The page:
Mom’s Senior Freeze form got lost. What can we do?


Q. My mother mailed a PTR-2 for the Senior Freeze last October 2018 for the 2017 benefit and it was lost in the mail. They said we then had to mail the PTR-1 for 2018 and PTR-2 2017 so the base year would be carried forward. Then they denied 2017. What can we do?
— Trying to help

A. There’s often confusion about applying for the Senior Freeze, a property tax relief program.

Let’s play out how it works.

The purpose of the program is to reimburse eligible participants for any property tax increases that happen once they’re in the program.

Participants will get the difference between their base year – the year first of eligibility – property tax amount and the current year property tax amount, as long as the current year is higher than the base year and they met all other eligibility requirements, said Matt Mignon, a certified financial planner with RegentAtlantic in Morristown.

Let’s start with the PTR-1 and PTR-2 Forms. These are the forms you file with the state to participate in the program.

“The PTR-1 is the application used by first-time applicants or for those who must reestablish themselves back into the Senior Freeze program,” he said. “This form establishes your base year property tax amount, which is used to calculate the reimbursement going forward.”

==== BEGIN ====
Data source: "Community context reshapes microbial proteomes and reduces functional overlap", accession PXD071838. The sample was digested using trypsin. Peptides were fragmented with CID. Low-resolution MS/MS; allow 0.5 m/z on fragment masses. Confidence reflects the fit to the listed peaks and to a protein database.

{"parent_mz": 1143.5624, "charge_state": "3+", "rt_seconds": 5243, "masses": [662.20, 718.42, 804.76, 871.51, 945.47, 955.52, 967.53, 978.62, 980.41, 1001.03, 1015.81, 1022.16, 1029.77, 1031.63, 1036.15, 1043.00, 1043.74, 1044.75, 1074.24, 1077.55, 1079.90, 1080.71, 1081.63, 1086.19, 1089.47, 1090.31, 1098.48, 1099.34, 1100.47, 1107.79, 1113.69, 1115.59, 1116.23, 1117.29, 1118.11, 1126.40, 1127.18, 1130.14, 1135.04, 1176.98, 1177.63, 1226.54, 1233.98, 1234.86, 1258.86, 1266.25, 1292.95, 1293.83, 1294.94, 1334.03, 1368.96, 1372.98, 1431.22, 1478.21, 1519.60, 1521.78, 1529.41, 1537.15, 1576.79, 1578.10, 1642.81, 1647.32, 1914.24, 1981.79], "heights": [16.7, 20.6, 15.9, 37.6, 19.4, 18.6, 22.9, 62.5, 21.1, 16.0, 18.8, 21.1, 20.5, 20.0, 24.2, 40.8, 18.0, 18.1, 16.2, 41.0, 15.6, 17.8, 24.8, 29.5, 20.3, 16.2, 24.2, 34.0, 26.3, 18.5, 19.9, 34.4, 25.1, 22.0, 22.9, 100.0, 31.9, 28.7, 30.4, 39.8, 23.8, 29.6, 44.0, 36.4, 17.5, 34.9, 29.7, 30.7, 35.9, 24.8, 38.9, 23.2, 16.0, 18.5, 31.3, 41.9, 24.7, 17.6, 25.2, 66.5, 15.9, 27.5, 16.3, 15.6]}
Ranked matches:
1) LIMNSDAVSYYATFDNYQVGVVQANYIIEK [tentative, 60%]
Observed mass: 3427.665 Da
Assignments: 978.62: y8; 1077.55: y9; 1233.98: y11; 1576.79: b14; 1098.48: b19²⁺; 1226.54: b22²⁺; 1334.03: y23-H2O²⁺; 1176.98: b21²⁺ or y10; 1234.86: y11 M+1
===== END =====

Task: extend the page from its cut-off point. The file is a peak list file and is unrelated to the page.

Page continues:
You must meet the eligibility requirements for two consecutive years to establish a base year, Mignon said.

The PTR-2 is the application used by applicants who have an established base year property tax amount. You must file this form each year by the filing deadline in order to receive reimbursement and to maintain your base year property tax amount, he said.

So all this means Form PTR-1 should only be filed if you are new to the Senior Freeze program or if you need to reestablish yourself back into the program, which resets your base year moving forward, Mignon said.

It appears your mother’s base year was going to be changed to 2018 because you filed a PTR-1 for 2018, and this is likely the discrepancy between your math and the state’s math, he said.

You should try calling the Senior Freeze hotline at (800) 882-6597 or work with a tax professional to figure out your specific situation.
You may be able to appeal the decision. You can learn more about that here.

Email your questions to moc.p1607146378leHye1607146378noMJN1607146378@ksA1607146378.

This story was originally published on Aug. 30, 2019. presents certain general financial planning principles and advice, but should never be viewed as a substitute for obtaining advice from a personal professional advisor who understands your unique individual circumstances.